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I have recently received a HP 11C with almost flat batteries. When I turned the calculator on, the display was "0.0000". When I started typing in numbers, I have noticed that the numbers that I've typed were masked with "0.0000".

For example:
If I want to type in "12345678.0", the calculator displays:
therefore the first 5 digits are replaced by the "0.0000" mask.

I took the batteries from HP 11C and placed them in my HP 15C. On the HP 15C side, the asterisk sign at the lower left hand corner of the screen started blinking. However, there was no blinking asterisk on the HP 11C side.

I would like to know if there is a version of HP 11C without the low battery indicator or is my HP 11C acting strange?

Thanks in advance,

My personal experience is that many of the old voyagers don't detect a low battery condition properly if at all. However, this is mitigated by the fact that they can go for 20 years without needing new batteries.

Is the shelf life of alkaline, mercury or silver oxide batteries in excess of even 10 years?

Is the shelf life of alkaline, mercury or silver oxide batteries in excess of even 10 years?

The silver oxide (Energizer) is specked at about 7.5 years at 20 degrees C to be at 85% of capacity. It's linear, so after 20 years is should have just enough power to run the calculator. I can't find a spec for the alkaline cells, but it has to be substantially less.

There was a PX675 mercury cell with the same dimensions as the 357/LR44 cell it's voltage is 1.35. The would mean that the calculator would run at about 1 volt below nominal which would have been just ok. These had a shelf life of longer then the silver oxide cells, 10 years to 85% I think but they stopped making them around 20 years ago. Mercury cells have a very flat discharge voltage curve and so would stay at 1.35 volts until the instant they die. Not a good choice for use in a calculator CMOS memory. The only calculator I have that used mercury cells originally is the Sinclair Sovereign.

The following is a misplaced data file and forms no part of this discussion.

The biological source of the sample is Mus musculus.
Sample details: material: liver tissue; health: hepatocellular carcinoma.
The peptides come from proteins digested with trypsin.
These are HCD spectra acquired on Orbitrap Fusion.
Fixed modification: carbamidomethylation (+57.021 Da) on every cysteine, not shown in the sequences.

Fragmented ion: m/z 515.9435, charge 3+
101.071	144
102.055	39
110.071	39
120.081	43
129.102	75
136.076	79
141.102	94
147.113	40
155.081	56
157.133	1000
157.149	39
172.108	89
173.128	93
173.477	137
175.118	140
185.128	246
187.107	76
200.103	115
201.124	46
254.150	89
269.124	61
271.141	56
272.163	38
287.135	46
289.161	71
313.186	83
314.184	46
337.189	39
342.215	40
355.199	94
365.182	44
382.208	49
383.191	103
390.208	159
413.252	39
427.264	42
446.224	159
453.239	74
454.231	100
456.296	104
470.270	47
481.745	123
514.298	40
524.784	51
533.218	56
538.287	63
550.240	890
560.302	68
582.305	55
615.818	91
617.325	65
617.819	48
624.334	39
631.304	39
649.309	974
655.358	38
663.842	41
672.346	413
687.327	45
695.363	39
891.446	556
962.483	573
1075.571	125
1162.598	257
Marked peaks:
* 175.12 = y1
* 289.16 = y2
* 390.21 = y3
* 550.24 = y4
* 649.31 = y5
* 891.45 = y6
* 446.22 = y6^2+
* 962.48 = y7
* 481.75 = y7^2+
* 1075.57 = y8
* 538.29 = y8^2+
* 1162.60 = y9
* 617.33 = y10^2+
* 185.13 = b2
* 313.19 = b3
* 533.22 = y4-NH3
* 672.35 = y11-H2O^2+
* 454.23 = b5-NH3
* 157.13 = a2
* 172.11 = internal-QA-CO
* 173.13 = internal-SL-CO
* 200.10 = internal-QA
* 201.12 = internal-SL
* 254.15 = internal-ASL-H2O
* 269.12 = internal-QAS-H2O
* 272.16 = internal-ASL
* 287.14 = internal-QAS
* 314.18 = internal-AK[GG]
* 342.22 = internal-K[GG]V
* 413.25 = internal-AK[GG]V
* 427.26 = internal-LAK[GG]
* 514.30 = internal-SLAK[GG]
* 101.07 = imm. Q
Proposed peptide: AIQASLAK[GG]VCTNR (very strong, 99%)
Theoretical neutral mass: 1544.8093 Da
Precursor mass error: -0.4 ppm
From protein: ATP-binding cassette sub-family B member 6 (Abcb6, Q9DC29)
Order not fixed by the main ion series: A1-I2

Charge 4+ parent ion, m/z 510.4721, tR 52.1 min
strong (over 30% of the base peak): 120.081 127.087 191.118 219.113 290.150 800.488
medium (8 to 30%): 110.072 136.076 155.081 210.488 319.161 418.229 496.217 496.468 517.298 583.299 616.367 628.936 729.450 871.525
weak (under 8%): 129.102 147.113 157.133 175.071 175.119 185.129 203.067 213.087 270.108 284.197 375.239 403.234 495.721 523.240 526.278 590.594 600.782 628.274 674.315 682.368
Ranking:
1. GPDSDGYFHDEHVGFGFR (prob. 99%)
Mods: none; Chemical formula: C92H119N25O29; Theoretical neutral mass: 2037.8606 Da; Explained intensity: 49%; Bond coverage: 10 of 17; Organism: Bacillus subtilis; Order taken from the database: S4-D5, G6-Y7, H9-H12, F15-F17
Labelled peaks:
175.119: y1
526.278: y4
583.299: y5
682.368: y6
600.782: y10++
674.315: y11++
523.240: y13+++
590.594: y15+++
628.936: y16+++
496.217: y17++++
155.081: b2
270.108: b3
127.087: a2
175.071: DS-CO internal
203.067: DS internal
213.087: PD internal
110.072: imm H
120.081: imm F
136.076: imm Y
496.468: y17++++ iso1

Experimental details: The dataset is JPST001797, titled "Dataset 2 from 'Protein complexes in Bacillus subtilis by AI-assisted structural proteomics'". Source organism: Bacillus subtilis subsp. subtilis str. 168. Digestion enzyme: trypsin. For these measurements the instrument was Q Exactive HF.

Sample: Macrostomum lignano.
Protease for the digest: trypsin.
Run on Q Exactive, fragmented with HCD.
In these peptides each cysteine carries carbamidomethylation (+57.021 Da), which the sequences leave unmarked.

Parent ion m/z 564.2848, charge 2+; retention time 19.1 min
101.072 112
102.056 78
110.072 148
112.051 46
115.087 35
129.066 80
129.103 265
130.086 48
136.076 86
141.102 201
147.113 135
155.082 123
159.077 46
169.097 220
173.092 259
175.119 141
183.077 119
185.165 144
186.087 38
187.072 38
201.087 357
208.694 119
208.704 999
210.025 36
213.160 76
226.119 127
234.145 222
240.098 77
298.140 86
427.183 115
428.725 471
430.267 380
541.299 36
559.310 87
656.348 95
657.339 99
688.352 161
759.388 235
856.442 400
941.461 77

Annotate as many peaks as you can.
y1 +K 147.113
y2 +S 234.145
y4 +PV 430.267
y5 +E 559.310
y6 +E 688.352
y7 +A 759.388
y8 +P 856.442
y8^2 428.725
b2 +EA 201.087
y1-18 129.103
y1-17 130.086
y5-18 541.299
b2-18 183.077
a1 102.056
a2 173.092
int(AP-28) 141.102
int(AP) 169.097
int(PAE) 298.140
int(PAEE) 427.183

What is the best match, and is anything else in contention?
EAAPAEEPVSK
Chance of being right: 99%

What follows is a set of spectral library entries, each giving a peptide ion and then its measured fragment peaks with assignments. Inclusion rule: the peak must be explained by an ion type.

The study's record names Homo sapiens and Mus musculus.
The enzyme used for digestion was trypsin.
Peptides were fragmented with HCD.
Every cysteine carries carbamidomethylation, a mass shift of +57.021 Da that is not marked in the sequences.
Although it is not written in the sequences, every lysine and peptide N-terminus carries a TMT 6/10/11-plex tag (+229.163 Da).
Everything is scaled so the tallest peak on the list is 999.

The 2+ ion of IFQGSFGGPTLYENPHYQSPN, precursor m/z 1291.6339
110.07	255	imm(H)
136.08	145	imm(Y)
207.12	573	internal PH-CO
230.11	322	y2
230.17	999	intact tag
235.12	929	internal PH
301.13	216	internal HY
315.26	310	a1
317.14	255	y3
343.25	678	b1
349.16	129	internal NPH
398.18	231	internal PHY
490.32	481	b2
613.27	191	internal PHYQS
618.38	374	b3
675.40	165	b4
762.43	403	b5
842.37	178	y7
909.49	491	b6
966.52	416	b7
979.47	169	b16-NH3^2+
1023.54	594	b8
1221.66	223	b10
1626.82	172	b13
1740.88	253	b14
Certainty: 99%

I have a Sharp PC-1211 Pocket Computer (same as Tandy TRS-80 PC-1) with CMOS memory that uses MR44, 1.35V mercury batteries. It uses 4 batteries and is rated at 5.4 V (4x1.35). These batteries are still available for hearing aids.

Oh yeah. I've got one of those too in the form of a PC-1 and they did use 1.35 volt mercury cells, I forgot I had that. But all mercury cells have been illegal to manufacture for many years, although they still might be available on the internet. The hearing aid batteries that you refer too have been replaced with zinc-air ones. They are 1.35 volts too, but have a much, much shorter shelf life once you activate them. Most hearing aid batteries last 1 month or less once you pull off the little tab blocking the air vent. Some have been engineered to last up to 1 year after activation.

Edited: 30 Sept 2011, 9:46 p.m.

Amazing. So silver oxide is the way to go. Eveready now has 675 hearing aid batteries which it claims have the longest life, (the package says almost as good as mercury)3-4 years. It does not say what the chemistry is.

I know I burned through a ton of these batteries with my (3) HP42s, so I usually ended up stealing them from my 15C!

Battery life on the 42s was usually less than 6 months with heavy usage- programs, infrared, etc.

I tried zinc-air on my rapacious HP42s' and usually got 2-3 months in heavy usage.

The (modern) 675 cells are zinc-air. Zinc-air has an extremely high energy density about 4 times that of silver oxide. The downside is the very high self discharge. If you need run long programs and use your calculator to do so every day they are a much better deal than silver oxide. However, if you mostly let your calculator sit in a draw, silver oxide is defiantly the way to go. Alkaline is a compromise, lower cost than silver oxide but less shelf life.